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They Speak for the Trees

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Paradoxically, our most insidious environmental problems are often ones that do not immediately impact our daily lives. Refineries spew pollution into the air, and somewhere someone dies of cancer. But who actually connects the dots? It’s this elusiveness that makes it easy for the concerned citizen to practice willful blindness when it comes to addressing dire issues with appropriately drastic solutions. Perhaps the most basic challenge environmentalists face is to make the invisible visible.

The Texas Legacy Project: Stories of Courage and Conservation, edited by David Todd and David Weisman, documents the personal stories of 62 Texans who chose to do just that. In excerpting individual testimonies from extensive videotaped interviews recorded over the last 15 years, Todd and Weisman have accomplished something simple and deeply affecting: they’ve allowed common people to describe in their own terms how they sought uncommon solutions to our most urgent environmental concerns.

This book is a labor of love. Todd, who began the work of the Conservation History Association of Texas (which sponsors the Texas Legacy Project) in 1997, conducted not only the vast majority of the interviews excerpted here, but electronically archived over 225 total oral histories online at texaslegacy.org, making them publicly available at no cost. David Weisman, an award-winning documentary film maker, oversaw the camera work and video editing. Their project is ongoing and will continue to be updated on-line, serving as a stern reminder to any skeptic that “Texas conservationist” is not, in fact, an oxymoron.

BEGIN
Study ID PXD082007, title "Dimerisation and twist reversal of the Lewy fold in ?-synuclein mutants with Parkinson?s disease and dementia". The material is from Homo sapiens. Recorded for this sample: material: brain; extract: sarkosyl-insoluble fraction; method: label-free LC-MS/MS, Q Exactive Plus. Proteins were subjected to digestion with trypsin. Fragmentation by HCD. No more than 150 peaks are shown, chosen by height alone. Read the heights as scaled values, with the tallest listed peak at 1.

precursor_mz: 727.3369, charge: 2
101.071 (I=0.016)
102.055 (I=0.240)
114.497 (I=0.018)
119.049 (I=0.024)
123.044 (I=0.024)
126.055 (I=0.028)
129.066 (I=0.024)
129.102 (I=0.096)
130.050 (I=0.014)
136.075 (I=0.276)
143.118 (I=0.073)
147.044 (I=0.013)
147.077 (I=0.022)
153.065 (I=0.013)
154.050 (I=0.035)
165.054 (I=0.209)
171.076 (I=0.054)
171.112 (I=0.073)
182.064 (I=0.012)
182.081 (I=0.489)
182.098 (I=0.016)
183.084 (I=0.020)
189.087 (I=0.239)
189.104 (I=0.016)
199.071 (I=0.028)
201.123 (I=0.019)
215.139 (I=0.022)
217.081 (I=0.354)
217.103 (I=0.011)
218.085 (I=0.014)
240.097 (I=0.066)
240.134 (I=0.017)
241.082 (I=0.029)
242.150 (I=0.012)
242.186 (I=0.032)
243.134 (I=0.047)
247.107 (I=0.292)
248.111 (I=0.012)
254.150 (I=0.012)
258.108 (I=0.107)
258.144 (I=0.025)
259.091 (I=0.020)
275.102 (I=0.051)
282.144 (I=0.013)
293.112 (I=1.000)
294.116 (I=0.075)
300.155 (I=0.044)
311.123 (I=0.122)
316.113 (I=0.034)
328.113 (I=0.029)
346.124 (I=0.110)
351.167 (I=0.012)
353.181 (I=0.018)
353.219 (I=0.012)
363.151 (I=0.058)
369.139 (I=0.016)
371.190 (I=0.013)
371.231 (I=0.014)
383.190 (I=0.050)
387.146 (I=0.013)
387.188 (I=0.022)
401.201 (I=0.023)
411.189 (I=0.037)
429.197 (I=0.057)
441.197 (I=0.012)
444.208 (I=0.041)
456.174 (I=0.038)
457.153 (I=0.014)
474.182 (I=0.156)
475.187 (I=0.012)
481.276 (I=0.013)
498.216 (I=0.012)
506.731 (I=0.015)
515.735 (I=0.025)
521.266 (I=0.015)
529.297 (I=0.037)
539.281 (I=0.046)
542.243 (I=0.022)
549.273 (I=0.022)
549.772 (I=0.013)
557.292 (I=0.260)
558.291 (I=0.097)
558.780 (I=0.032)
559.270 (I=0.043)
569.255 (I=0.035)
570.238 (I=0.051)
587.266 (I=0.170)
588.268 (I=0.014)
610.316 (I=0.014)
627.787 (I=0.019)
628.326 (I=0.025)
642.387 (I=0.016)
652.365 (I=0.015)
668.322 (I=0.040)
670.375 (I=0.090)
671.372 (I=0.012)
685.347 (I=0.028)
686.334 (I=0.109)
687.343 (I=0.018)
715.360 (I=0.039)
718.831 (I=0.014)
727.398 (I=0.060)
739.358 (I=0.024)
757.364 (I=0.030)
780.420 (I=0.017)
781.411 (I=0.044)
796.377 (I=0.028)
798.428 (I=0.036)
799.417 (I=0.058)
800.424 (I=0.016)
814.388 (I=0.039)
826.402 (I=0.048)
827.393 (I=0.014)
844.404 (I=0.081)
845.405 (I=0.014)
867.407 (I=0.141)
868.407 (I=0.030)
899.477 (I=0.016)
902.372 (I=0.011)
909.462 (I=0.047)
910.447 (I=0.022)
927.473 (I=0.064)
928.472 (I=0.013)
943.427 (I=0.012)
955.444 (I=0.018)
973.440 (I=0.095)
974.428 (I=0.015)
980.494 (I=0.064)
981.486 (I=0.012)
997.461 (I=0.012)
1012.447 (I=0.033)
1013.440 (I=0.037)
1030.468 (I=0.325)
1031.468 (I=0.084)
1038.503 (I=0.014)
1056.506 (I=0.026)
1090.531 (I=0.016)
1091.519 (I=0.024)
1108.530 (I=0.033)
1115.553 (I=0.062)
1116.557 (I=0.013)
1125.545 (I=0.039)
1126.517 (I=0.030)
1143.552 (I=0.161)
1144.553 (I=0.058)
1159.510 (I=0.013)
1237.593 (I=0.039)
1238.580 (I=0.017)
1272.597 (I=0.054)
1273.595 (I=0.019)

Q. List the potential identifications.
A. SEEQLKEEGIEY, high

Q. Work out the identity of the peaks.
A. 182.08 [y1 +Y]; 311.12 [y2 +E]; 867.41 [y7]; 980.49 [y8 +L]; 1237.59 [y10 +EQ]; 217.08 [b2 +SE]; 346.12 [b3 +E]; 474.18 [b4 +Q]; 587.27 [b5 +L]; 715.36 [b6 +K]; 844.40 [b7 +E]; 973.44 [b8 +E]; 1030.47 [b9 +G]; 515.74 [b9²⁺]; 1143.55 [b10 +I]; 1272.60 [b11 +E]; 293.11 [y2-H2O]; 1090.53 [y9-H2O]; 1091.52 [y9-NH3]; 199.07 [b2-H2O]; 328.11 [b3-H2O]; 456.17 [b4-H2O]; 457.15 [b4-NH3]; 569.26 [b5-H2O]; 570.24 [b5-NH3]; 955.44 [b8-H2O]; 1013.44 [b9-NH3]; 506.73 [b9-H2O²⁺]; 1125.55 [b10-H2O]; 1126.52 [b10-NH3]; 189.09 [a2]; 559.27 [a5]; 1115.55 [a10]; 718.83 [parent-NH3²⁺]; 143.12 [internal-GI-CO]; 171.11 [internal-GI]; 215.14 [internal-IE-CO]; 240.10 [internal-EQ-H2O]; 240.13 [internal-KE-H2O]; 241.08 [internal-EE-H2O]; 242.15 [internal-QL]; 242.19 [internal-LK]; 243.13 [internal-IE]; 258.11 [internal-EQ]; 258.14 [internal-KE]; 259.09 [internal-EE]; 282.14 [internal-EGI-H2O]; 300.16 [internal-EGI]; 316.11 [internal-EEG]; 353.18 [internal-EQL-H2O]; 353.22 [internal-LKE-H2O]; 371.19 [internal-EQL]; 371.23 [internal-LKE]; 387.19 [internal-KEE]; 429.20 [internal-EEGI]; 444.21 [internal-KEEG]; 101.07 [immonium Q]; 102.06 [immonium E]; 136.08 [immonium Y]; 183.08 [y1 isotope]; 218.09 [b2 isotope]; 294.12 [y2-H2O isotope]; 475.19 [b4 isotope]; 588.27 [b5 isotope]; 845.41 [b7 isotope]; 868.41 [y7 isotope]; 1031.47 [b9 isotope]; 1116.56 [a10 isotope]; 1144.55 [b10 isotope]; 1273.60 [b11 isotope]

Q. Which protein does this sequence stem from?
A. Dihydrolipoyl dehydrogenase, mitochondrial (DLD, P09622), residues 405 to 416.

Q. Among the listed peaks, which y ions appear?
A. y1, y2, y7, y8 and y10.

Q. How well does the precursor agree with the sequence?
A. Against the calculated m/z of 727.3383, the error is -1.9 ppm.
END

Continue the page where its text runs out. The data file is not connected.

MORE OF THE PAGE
Todd and Weisman describe the stories they’ve gathered as “the voice of experience, the seed stock of ideas, the intellectual property of skills, and the legacy for a new generation.” Reaching this conclusion required legwork. The photo on the back cover is a chaotic montage of keys, maps, shooting schedules, restaurant menus, and plane tickets. Not unlike the men and women they interview, these guys also had to hit the streets to make the invisible visible. It’s a big state.

As for the specific narratives themselves, they’re as diverse as the environmental problems marring Texas, but several unifying threads tie them into a meaningful whole. As Todd and Weisman explain, they all involve post-World War II issues, they all have something or other to do with the broad theme of “conservation,” and they all tell us “about the history of a particular place, time, and cause.”

Sure. But this is overly modest. The stories are actually quietly powerful testaments to a rare sort of virtue, one borne of that Jeffersonian notion that the “earth belongs in usufruct to the living.” As I read them I found myself continually refreshed by the presence of so many exemplary citizens willing to live according to the maxim that, as the Texas naturalist Roy Bedichek put it, “Nature herself is deliberate.” The implication that we should strive to be equally deliberate could not be more pronounced in these varied stories.

What ultimately drives this message home is the personalization of environmental issues that, in the rush of daily life, can feel remote and ephemeral. Whether it’s Jeanne Gramstorff, a Farnsworth banker and farmer, taking on confined animal feeding operations: “I think it’s hideous to do that to an animal, what they do to hogs.” Or Lanell Anderson, a Channelview real estate agent, fighting petrochemical emissions: “We have hypocrites running our state Legislature.” Or Terry O’Rourke, the Houston attorney and hydrologist who has spent his career on the progressive side of critical environmental issues: “Hey, bubba, we’re going to trial.” Throughout the interviews, there’s one lesson that will prove to be enduring and inescapable: as environmental historian Char Milller puts it, “we have an obligation to act.”

Contributing writer James E. McWilliams is a professor of history at Texas State University and the author of Just Food.